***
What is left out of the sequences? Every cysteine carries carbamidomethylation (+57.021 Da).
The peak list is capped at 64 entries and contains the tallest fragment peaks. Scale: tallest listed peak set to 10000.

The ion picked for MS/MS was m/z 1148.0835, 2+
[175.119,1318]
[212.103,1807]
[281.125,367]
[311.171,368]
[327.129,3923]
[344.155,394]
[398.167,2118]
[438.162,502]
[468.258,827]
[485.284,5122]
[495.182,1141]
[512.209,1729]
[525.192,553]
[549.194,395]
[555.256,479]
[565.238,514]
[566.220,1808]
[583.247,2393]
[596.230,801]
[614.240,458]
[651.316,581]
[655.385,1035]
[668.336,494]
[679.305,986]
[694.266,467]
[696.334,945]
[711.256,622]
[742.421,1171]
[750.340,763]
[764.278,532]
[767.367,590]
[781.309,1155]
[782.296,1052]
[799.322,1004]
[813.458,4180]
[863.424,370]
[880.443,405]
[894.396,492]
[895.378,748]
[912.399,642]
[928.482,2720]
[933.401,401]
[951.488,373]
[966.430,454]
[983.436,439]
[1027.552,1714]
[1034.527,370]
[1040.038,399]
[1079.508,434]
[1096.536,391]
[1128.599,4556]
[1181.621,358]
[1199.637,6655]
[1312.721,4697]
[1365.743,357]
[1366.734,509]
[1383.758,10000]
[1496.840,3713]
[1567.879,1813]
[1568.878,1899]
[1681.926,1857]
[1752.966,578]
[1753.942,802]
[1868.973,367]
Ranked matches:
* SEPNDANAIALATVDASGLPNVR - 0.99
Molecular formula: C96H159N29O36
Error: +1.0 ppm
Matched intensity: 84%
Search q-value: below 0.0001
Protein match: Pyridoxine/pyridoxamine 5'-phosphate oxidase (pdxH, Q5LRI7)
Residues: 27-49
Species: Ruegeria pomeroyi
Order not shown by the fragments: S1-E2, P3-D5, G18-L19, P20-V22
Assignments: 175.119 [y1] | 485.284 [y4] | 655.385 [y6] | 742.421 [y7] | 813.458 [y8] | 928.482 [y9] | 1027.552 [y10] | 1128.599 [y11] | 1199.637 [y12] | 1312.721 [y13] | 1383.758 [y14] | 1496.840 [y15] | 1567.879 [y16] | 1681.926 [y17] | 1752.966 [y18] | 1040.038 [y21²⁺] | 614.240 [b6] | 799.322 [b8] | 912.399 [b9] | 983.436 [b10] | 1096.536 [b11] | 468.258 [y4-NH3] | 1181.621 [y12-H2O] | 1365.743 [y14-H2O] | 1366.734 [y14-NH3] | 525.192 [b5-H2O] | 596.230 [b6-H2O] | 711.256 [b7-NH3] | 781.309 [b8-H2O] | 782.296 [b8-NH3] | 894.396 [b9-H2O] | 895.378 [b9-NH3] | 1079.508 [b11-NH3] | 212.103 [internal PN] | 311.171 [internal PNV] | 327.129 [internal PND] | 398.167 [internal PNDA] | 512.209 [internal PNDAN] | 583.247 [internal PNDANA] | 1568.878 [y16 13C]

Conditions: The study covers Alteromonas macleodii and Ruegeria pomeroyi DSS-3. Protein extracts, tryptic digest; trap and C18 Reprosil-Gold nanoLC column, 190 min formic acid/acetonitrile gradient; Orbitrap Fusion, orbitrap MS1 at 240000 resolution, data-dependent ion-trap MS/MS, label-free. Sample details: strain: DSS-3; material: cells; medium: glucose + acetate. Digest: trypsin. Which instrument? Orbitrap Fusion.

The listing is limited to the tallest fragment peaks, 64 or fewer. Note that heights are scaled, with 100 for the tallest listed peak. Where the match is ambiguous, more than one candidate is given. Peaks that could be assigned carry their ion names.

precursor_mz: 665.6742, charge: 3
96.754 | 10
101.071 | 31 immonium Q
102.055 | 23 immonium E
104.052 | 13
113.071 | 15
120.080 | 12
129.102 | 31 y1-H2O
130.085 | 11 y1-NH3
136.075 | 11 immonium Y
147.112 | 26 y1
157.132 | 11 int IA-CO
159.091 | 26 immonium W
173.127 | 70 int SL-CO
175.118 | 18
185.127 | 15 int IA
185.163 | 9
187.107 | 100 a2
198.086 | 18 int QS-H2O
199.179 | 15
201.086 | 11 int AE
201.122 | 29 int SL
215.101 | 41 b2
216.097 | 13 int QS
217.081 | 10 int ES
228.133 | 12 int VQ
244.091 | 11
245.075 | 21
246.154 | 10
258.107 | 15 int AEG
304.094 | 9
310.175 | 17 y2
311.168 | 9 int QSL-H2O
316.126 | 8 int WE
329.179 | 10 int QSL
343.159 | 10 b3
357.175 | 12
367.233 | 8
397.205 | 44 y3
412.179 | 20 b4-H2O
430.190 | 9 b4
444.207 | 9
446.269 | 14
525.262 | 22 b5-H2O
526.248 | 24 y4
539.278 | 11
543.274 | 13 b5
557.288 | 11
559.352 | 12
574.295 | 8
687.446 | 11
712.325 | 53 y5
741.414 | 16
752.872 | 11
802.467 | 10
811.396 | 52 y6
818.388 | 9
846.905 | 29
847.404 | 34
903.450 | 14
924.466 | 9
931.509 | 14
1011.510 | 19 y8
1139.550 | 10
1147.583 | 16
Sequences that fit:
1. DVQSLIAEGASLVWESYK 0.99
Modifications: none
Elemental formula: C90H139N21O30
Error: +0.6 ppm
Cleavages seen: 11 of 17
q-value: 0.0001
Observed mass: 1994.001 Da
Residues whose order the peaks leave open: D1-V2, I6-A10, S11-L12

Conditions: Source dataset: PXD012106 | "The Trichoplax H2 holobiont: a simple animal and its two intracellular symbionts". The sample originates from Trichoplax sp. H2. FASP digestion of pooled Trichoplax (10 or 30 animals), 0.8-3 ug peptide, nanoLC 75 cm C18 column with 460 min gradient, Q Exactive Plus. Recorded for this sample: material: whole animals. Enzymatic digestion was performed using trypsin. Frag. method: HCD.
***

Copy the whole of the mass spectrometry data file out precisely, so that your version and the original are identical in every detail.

What is left out of the sequences? Every cysteine carries carbamidomethylation (+57.021 Da).
The peak list is capped at 64 entries and contains the tallest fragment peaks. Scale: tallest listed peak set to 10000.

The ion picked for MS/MS was m/z 1148.0835, 2+
[175.119,1318]
[212.103,1807]
[281.125,367]
[311.171,368]
[327.129,3923]
[344.155,394]
[398.167,2118]
[438.162,502]
[468.258,827]
[485.284,5122]
[495.182,1141]
[512.209,1729]
[525.192,553]
[549.194,395]
[555.256,479]
[565.238,514]
[566.220,1808]
[583.247,2393]
[596.230,801]
[614.240,458]
[651.316,581]
[655.385,1035]
[668.336,494]
[679.305,986]
[694.266,467]
[696.334,945]
[711.256,622]
[742.421,1171]
[750.340,763]
[764.278,532]
[767.367,590]
[781.309,1155]
[782.296,1052]
[799.322,1004]
[813.458,4180]
[863.424,370]
[880.443,405]
[894.396,492]
[895.378,748]
[912.399,642]
[928.482,2720]
[933.401,401]
[951.488,373]
[966.430,454]
[983.436,439]
[1027.552,1714]
[1034.527,370]
[1040.038,399]
[1079.508,434]
[1096.536,391]
[1128.599,4556]
[1181.621,358]
[1199.637,6655]
[1312.721,4697]
[1365.743,357]
[1366.734,509]
[1383.758,10000]
[1496.840,3713]
[1567.879,1813]
[1568.878,1899]
[1681.926,1857]
[1752.966,578]
[1753.942,802]
[1868.973,367]
Ranked matches:
* SEPNDANAIALATVDASGLPNVR - 0.99
Molecular formula: C96H159N29O36
Error: +1.0 ppm
Matched intensity: 84%
Search q-value: below 0.0001
Protein match: Pyridoxine/pyridoxamine 5'-phosphate oxidase (pdxH, Q5LRI7)
Residues: 27-49
Species: Ruegeria pomeroyi
Order not shown by the fragments: S1-E2, P3-D5, G18-L19, P20-V22
Assignments: 175.119 [y1] | 485.284 [y4] | 655.385 [y6] | 742.421 [y7] | 813.458 [y8] | 928.482 [y9] | 1027.552 [y10] | 1128.599 [y11] | 1199.637 [y12] | 1312.721 [y13] | 1383.758 [y14] | 1496.840 [y15] | 1567.879 [y16] | 1681.926 [y17] | 1752.966 [y18] | 1040.038 [y21²⁺] | 614.240 [b6] | 799.322 [b8] | 912.399 [b9] | 983.436 [b10] | 1096.536 [b11] | 468.258 [y4-NH3] | 1181.621 [y12-H2O] | 1365.743 [y14-H2O] | 1366.734 [y14-NH3] | 525.192 [b5-H2O] | 596.230 [b6-H2O] | 711.256 [b7-NH3] | 781.309 [b8-H2O] | 782.296 [b8-NH3] | 894.396 [b9-H2O] | 895.378 [b9-NH3] | 1079.508 [b11-NH3] | 212.103 [internal PN] | 311.171 [internal PNV] | 327.129 [internal PND] | 398.167 [internal PNDA] | 512.209 [internal PNDAN] | 583.247 [internal PNDANA] | 1568.878 [y16 13C]

Conditions: The study covers Alteromonas macleodii and Ruegeria pomeroyi DSS-3. Protein extracts, tryptic digest; trap and C18 Reprosil-Gold nanoLC column, 190 min formic acid/acetonitrile gradient; Orbitrap Fusion, orbitrap MS1 at 240000 resolution, data-dependent ion-trap MS/MS, label-free. Sample details: strain: DSS-3; material: cells; medium: glucose + acetate. Digest: trypsin. Which instrument? Orbitrap Fusion.

The listing is limited to the tallest fragment peaks, 64 or fewer. Note that heights are scaled, with 100 for the tallest listed peak. Where the match is ambiguous, more than one candidate is given. Peaks that could be assigned carry their ion names.

precursor_mz: 665.6742, charge: 3
96.754 | 10
101.071 | 31 immonium Q
102.055 | 23 immonium E
104.052 | 13
113.071 | 15
120.080 | 12
129.102 | 31 y1-H2O
130.085 | 11 y1-NH3
136.075 | 11 immonium Y
147.112 | 26 y1
157.132 | 11 int IA-CO
159.091 | 26 immonium W
173.127 | 70 int SL-CO
175.118 | 18
185.127 | 15 int IA
185.163 | 9
187.107 | 100 a2
198.086 | 18 int QS-H2O
199.179 | 15
201.086 | 11 int AE
201.122 | 29 int SL
215.101 | 41 b2
216.097 | 13 int QS
217.081 | 10 int ES
228.133 | 12 int VQ
244.091 | 11
245.075 | 21
246.154 | 10
258.107 | 15 int AEG
304.094 | 9
310.175 | 17 y2
311.168 | 9 int QSL-H2O
316.126 | 8 int WE
329.179 | 10 int QSL
343.159 | 10 b3
357.175 | 12
367.233 | 8
397.205 | 44 y3
412.179 | 20 b4-H2O
430.190 | 9 b4
444.207 | 9
446.269 | 14
525.262 | 22 b5-H2O
526.248 | 24 y4
539.278 | 11
543.274 | 13 b5
557.288 | 11
559.352 | 12
574.295 | 8
687.446 | 11
712.325 | 53 y5
741.414 | 16
752.872 | 11
802.467 | 10
811.396 | 52 y6
818.388 | 9
846.905 | 29
847.404 | 34
903.450 | 14
924.466 | 9
931.509 | 14
1011.510 | 19 y8
1139.550 | 10
1147.583 | 16
Sequences that fit:
1. DVQSLIAEGASLVWESYK 0.99
Modifications: none
Elemental formula: C90H139N21O30
Error: +0.6 ppm
Cleavages seen: 11 of 17
q-value: 0.0001
Observed mass: 1994.001 Da
Residues whose order the peaks leave open: D1-V2, I6-A10, S11-L12

Conditions: Source dataset: PXD012106 | "The Trichoplax H2 holobiont: a simple animal and its two intracellular symbionts". The sample originates from Trichoplax sp. H2. FASP digestion of pooled Trichoplax (10 or 30 animals), 0.8-3 ug peptide, nanoLC 75 cm C18 column with 460 min gradient, Q Exactive Plus. Recorded for this sample: material: whole animals. Enzymatic digestion was performed using trypsin. Frag. method: HCD.